African Americans created a unique space in the cultural landscape of America by becoming outstanding high-end chefs, local cooks, and home cooks, crafting a legacy of cooking that is rooted and grounded in land traditions and cultural cooking practices. Many of these cooks had a deep and abiding connection to the land practices and cultural practices that were helpful in creating dishes that have withstood the test of time.
Collard greens are one example of one of the dishes that has persevered through centuries, that evokes memories of family, fun, laughter and love. There are numerous varieties of collard greens that are available, from the standard type at the grocery store to vibrant and nutrient dense heirloom varieties. Traced back to the African American cultural traditions, those greens and cut up in a methodical way with an array of onions, garlic, and spices and cooked with some type of meat, whether that is pig feet, turkey neck or some other type of off cut meat.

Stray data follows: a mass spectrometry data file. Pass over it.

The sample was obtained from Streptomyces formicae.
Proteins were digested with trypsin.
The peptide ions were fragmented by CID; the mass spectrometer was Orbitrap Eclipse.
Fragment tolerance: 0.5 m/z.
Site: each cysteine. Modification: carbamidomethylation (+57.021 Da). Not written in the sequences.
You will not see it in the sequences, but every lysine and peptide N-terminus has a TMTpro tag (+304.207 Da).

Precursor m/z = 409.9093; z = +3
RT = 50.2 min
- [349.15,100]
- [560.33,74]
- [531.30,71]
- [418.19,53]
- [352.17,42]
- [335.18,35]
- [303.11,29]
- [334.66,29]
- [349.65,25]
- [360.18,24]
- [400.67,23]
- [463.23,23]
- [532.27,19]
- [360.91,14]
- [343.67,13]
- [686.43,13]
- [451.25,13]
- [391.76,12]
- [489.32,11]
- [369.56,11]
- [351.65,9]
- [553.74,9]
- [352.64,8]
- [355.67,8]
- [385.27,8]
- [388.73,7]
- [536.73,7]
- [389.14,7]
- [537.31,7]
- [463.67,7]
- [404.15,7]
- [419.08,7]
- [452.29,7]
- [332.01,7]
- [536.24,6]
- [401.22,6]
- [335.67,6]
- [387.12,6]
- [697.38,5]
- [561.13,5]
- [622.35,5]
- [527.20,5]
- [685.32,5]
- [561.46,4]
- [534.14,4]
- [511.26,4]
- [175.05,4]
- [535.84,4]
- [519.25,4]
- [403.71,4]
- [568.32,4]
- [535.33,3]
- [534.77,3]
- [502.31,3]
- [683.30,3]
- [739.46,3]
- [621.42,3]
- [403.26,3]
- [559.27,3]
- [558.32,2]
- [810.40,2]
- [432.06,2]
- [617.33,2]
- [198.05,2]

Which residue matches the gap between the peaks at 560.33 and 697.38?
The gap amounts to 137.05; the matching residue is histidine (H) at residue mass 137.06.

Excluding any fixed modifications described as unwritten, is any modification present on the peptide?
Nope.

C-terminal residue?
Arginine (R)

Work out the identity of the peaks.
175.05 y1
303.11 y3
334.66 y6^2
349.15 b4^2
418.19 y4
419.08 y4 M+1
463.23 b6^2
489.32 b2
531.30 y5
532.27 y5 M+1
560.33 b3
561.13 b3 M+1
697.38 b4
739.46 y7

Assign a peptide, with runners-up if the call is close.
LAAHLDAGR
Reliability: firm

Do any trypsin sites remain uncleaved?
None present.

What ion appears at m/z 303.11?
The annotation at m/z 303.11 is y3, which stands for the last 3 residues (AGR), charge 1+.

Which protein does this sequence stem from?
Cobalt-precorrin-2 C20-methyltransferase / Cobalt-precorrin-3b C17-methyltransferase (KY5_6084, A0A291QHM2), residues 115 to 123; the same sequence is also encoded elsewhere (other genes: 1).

These cultural foodways evoke memories of smells, sights and sounds that are directly tied to our shared cultural memories. Many of the dishes are ways to cook in an economical way and to be able to get a high yield product without having a lot of cost incorporated.
More information about collard greens
You can learn about two of April’s favorite heirloom collards and read her favorite collard greens recipe below!
Connection to land and foodways is part of the food legacy of African Americans. We can honor these traditions during Black History Month and every month by purchasing from a local farmer, restaurant, or grocery store. Sharing is caring, and we can all share recipes, and cooking foodways that honor our African American traditions. Agriculture is deeply connected to our national foodways and we as a community have an opportunity to be a part of the dialogue and communication on how we can come together as a community around food.
How food binds us together